Virtual Infrastructure

Infrastructure is a very broad word. The dictionary defines infrastructure as “the fundamental facilities and systems serving a country, city, or area, as transportation and communication systems, power plants, and schools.”

But whilst infrastructure in business aviation has traditionally meant physical infrastructure, there has been a shift towards virtual infrastructure, which has accelerated in recent years due to the COVID-19 pandemic. This shift has not only taken place in business aviation but is also happening in other industries as well.

Before the pandemic, the use of VR in business aviation had been picking up pace, although its use had been limited to a few select roles. These included maintenance training, where a trainee mechanic can don a VR headset, and explore the inner workings of a business jet, all from the comfort of his or her desk. It is also used by larger charter operators to show potential clients around the inside of aircraft that they could charter, again by potential clients using heavy and uncomfortable VR headsets.

One company that has been at the forefront of using Virtual Reality in business aviation is Dassault. As well as training mechanics using the aforementioned VR headsets, the French manufacturer was the cornerstone OEM at the recent Asian Sky Group Virtual Exhibition and Conference (ASGVEC).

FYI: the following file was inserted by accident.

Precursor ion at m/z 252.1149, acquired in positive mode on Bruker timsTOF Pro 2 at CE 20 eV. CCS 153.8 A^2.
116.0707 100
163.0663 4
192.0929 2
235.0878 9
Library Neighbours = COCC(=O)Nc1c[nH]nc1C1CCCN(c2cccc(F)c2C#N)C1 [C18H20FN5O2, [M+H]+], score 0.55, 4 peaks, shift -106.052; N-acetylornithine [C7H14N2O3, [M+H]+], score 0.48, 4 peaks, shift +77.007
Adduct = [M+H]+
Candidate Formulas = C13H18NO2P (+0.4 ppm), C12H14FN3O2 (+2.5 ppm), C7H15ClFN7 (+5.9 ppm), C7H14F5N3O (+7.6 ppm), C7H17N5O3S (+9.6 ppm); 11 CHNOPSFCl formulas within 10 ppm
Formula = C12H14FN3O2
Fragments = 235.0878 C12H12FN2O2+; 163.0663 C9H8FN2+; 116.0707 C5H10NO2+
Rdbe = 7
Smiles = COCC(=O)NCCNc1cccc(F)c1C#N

ASGVEC was the first business aviation event to be held in the Metaverse – where users have their own avatar and can wander freely around a world without the need to use a cumbersome VR headset. Dassault, as one of the exhibitors, saw the potential of the Metaverse early and designed its own section of ASGVEC where it could display 3D virtual models of its business jets. These were faithfully recreated from the manufacturer’s own CAD files, and were photo-realistic, even down to the double stitching in the seats.

Whilst the models looked fantastic from the outside, they looked even better on the inside, as attendees could go onboard the aircraft and have a good look around. Attendees could even sit in any of the seats and start up a conversation with anybody inside using their own webcams which appeared on the face of their avatar – all from within the Metaverse, without the need for any eternal programs.

Dassault’s experience during ASGVEC led it to sign a lease on its part of ASGVEC for a full year. Rather than leave Dassault World gathering virtual dust until the next ASGVEC event, Dassault will use its world as a permanent online showroom. Dassault can now take potential clients on board an aircraft within five minutes of meeting them, rather than having to wait for an air show or demonstrator aircraft to visit them. By doing this Dassault can not only speed up the sales process but save thousands and thousands of dollars each year, as it will be able to host meetings in its own world, without having to send its sales team out to all but the most serious of prospects.

Dassault’s early adoption of the Metaverse shows just one of its potential uses and what can be achieved. As well as a digital showroom, the Metaverse can be used for many different purposes, some temporary, and some more permanent.

One of those temporary uses was realized recently, with a company hosting an internal meeting in the ASGVEC auditorium. Another company will host an upcoming press conference using the ASGVEC platform and will have a 3D virtual version of its new product on display so that attendees can see and walk around it, rather than just seeing pictures and videos of it.